83 views

$WW\to t\bar{t}$ growth

I was told recently that "it is well known that processes like $WW\to t\bar{t}$ ($t$ being a top, or any massive fermion) grows linearly with the energy in the absence of an Higgs boson." Does anyone ...
2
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1answer
290 views

What is meant by the rest energy of non-composite particle?

When talking about the rest energy of a composite particle such as a proton, part of the rest energy is accounted for by the internal kinetic energy of its constituent quarks. But what is physically ...
48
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1answer
1k views

What is the upper-limit on intrinsic heating due to dark matter?

Cold dark matter is thought to fill our galactic neighborhood with a density $\rho$ of about 0.3 GeV/cm${}^3$ and with a velocity $v$ of roughly 200 to 300 km/s. (The velocity dispersion is much ...
2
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1answer
196 views

Similar masses and lifetimes of the $\Delta$ baryons

Why do the four spin 3/2 $\Delta$ baryons have nearly identical masses and lifetimes despite their very different $u$ and $d$ quark compositions?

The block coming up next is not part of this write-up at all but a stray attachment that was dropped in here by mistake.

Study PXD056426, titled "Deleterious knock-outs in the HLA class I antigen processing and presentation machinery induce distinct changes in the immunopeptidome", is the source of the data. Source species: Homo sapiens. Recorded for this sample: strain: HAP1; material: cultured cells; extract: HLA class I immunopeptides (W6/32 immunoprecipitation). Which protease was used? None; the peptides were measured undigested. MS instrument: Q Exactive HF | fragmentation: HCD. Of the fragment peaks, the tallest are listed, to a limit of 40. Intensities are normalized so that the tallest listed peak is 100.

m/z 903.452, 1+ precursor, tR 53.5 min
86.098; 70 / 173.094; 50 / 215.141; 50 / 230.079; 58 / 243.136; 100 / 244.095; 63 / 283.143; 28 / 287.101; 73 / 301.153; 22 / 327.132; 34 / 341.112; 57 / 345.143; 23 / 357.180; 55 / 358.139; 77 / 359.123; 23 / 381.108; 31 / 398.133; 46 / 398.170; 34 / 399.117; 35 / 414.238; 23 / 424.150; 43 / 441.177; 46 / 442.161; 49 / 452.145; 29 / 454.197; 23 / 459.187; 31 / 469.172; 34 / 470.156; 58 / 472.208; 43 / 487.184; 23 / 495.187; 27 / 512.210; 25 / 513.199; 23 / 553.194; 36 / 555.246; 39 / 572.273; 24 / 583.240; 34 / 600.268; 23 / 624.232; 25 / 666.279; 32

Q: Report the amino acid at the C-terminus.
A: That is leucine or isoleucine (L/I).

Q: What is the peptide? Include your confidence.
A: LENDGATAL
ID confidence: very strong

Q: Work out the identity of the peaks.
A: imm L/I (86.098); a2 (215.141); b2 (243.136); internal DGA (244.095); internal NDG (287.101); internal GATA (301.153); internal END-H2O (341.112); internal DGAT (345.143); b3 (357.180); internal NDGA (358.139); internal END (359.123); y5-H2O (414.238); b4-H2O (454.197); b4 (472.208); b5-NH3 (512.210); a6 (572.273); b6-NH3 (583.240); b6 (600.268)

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2answers
118 views

Is the mass to energy physical process an exact mirror of the energy to mass process?

For my level of understanding the only explanation of mass to energy, ie nuclear weaponry, is limited to a simple summing game where a mass deficit is expressed as energy. For the 'reverse' process, ...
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2answers
1k views

Do particles and anti-particles attract each other?

Do particles and anti-particles attract each other? From the very basic understanding that they are created out of nothing mutually and collide to annihilate each other seems to indicate this happens ...
13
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1answer
545 views

Could LEP II have discovered a 125GeV Higgs?

LEP II eliminated the Higgs up to 114.5GeV. If it had been run for longer could it have detected a Higgs at 125GeV? I Googled for this without any luck, though I did find a comment that LEP II topped ...
4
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1answer
222 views

Colour decomposition of $n-$gluon tree amplitude